Development Time: The Only Cost That Matters
by James Burns
It’s the Thursday before a holiday weekend and you’ve got a cost crisis. Someone in finance has just noticed that this month’s AWS bill is trending 15% higher than last month’s. An all-hands meeting is called, and everyone is asked to shut down as much capacity as they can “safely.” All the work your team has been trying to push out before end of sprint is going to be delayed for days. Chances of an operational outage when someone shuts down something critical? Pretty high…
The impact of lost development time, lost customer feedback on new features, operational issues — these all pale before the long-term impact of making developers scared to develop and deploy.
When you’re looking for product / market fit (and for a surprising amount of time after), time is the only cost that matters. Most developers have experienced a story like the one above. In the name of frugality, they agonize about whether to deploy another three instances that cost a few hundred dollars a month.
The reality is that the time they’ve spent debating about it, talking with others, and escalating to management has already wasted more than what they could be saving. And that’s just considering the time of the people involved. Once you look at opportunity cost — what could have been done instead — you could be looking at orders of magnitude of lost value.
What can we do to change this pattern? How can we preserve the ever-important value of development time — to get features in front of customers?
The first step is understanding the difference between cost and waste for cloud resources. Cost is what it takes to scale out a software developer’s time. It’s important to be clear that software developers are paid well precisely because their work can scale out with a cost less than their ongoing attention, that instead of each widget being built by them, each customer served by them specifically, instead we can pay for computing resources which will do the work following the (programmed) directions of developers. Waste is cost that is not being used at all. You’d think this wouldn’t happen, but it’s surprisingly common to be paying for a resource, storage or compute, that literally is not doing anything. That’s waste, and needs to be surfaced and reduced. Cost we can, and should, expect to grow with the business, ideally faster than personnel costs.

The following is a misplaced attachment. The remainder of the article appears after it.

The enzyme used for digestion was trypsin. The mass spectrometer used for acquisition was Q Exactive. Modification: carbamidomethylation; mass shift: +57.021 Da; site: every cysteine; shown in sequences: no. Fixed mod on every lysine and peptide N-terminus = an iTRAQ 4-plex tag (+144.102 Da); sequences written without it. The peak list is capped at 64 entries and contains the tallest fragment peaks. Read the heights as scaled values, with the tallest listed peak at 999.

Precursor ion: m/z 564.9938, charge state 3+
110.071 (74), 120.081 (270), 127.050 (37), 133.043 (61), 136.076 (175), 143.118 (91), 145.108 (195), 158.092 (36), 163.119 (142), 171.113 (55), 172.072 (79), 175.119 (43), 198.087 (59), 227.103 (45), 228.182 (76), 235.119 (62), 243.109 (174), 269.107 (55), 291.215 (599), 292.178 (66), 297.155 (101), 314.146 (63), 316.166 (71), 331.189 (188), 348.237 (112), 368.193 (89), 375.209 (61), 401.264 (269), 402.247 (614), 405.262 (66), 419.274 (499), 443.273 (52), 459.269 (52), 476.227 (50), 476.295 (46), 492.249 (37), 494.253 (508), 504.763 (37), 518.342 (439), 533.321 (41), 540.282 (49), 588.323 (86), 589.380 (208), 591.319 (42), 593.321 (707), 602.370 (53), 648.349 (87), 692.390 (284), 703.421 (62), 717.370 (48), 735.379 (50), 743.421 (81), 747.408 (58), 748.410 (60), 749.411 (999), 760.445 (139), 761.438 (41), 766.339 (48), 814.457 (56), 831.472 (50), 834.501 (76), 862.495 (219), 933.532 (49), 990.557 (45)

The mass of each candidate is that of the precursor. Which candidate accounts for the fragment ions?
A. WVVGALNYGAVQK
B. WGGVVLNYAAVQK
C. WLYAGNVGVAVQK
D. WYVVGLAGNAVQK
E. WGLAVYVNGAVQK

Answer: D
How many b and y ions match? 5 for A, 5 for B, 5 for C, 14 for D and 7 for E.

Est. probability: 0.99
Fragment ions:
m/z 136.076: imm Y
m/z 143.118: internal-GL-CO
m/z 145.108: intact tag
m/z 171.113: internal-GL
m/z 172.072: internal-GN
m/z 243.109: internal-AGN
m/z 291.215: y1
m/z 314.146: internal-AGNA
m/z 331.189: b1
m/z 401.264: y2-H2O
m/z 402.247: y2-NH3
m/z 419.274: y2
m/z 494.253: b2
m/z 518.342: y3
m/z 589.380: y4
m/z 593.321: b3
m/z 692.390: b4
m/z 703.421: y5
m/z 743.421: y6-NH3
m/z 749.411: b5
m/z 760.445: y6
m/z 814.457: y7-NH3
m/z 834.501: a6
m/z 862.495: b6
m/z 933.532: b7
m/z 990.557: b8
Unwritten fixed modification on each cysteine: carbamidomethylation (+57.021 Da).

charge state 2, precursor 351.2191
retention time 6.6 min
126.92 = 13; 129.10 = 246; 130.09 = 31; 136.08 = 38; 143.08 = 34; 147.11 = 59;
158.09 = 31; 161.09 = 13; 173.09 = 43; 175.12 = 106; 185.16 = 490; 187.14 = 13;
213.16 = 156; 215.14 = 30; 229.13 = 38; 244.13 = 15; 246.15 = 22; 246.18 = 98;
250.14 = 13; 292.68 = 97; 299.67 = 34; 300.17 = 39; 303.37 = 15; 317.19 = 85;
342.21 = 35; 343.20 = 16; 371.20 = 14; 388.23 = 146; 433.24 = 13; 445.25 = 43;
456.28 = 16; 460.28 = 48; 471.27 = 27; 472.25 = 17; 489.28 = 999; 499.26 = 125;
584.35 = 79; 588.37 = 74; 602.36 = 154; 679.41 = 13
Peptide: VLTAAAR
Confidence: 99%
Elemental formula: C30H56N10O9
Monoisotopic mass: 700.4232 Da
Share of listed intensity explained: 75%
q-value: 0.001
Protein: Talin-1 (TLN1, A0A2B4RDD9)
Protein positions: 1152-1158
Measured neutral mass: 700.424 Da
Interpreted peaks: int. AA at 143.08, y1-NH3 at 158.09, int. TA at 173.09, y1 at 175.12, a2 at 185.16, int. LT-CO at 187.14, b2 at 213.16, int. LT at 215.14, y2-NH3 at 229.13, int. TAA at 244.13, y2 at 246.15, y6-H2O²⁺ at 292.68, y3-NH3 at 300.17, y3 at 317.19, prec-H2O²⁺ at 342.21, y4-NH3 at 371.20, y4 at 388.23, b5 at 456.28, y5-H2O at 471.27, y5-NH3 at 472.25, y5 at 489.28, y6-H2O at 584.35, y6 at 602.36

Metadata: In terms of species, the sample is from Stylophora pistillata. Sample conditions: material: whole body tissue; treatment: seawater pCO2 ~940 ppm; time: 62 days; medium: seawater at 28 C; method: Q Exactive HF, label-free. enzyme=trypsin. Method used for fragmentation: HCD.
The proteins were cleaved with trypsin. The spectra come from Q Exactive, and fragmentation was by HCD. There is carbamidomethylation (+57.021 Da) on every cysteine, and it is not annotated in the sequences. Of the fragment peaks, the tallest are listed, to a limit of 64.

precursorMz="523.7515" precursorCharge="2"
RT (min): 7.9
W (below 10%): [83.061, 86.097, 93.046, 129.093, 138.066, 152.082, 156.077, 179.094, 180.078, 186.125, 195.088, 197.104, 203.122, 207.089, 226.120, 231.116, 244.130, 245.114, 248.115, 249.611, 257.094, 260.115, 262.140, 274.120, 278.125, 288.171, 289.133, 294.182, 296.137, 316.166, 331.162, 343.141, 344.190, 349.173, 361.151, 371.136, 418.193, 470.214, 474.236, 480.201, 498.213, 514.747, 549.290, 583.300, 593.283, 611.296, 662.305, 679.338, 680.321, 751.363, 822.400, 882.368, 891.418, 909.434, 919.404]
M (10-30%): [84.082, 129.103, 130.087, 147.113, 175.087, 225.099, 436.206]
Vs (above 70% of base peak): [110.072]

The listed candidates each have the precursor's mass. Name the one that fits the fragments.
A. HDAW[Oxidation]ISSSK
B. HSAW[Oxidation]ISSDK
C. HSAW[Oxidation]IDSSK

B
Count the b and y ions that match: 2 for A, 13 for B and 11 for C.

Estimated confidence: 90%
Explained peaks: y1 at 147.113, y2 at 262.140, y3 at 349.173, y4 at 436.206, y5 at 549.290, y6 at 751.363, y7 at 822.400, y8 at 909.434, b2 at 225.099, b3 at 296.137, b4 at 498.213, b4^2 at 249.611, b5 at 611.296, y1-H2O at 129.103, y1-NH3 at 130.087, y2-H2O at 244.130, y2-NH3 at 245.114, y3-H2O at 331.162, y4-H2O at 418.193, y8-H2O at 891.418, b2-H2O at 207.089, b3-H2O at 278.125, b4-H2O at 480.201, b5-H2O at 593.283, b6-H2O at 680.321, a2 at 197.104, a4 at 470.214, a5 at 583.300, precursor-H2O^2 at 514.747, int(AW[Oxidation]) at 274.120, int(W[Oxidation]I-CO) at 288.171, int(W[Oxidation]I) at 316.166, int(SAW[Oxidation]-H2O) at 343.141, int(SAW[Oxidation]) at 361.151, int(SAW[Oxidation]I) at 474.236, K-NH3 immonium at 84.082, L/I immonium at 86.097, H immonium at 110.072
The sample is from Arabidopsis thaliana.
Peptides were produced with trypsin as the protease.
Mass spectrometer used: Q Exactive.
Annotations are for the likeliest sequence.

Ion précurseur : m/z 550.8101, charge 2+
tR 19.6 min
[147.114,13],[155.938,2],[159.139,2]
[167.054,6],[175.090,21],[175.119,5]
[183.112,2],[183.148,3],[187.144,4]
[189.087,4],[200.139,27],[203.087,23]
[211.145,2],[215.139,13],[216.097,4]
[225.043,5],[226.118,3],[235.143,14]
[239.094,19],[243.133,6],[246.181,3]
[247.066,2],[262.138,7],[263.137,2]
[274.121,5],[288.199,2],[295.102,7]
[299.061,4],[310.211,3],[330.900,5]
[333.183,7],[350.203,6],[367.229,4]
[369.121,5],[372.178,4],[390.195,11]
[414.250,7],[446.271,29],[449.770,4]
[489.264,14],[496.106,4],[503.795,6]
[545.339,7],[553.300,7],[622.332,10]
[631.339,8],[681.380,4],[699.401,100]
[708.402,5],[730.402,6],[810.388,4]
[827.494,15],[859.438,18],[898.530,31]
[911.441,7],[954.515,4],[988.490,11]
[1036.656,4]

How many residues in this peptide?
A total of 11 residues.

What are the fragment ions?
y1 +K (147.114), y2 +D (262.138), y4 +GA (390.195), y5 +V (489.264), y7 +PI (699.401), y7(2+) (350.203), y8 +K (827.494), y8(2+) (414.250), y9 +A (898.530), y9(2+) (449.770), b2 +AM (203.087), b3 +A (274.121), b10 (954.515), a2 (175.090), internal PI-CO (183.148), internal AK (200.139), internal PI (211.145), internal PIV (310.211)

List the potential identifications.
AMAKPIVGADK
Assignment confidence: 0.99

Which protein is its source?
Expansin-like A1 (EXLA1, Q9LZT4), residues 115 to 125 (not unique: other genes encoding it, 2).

The second step is to get developers to not think of costs as if they’re personal costs. Instead of “I wouldn’t spend $1500 of my own money without thinking about it for a long time,” developers should ask, “will spending $1500 get an answer to a business question a couple weeks earlier?”
If the answer is yes (and it often is), then there should be no hesitation or pushback on spending that money. You just bought yourself not only two weeks of development time, but also access to the information two weeks earlier. It is a deal. If you can get your developers thinking “how can I spend money to make better informed decisions?” you will start operating at a different level. Of course, it’s not just about developers having this mindset, but also their managers and directors. Everyone has to understand the value of information and time to the business, instead of thinking about everything as if it was a personal purchase decision.
So, the next time you’re about to declare or respond to a cost crisis, consider whether you’re concerned about cost or waste, whether that’s because you’re looking at it as a business or personal purchase, and what the opportunity cost of the time to address the crisis will be. Help your developers feel empowered to trade money for time. It will transform your business.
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